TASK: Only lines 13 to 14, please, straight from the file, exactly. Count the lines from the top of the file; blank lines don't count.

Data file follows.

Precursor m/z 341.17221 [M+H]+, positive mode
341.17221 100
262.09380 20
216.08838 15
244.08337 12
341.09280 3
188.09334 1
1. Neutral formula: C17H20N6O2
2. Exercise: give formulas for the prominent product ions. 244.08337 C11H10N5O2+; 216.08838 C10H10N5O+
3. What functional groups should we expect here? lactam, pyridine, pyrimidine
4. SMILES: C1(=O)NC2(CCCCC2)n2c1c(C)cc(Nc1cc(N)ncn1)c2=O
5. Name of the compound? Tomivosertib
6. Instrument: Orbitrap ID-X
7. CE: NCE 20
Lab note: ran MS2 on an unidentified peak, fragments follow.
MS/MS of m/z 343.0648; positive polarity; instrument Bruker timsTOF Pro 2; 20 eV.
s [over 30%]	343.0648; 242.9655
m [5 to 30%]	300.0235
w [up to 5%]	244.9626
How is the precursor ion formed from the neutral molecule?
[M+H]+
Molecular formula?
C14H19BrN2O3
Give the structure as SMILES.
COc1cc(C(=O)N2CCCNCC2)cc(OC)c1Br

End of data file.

6. Instrument: Orbitrap ID-X
7. CE: NCE 20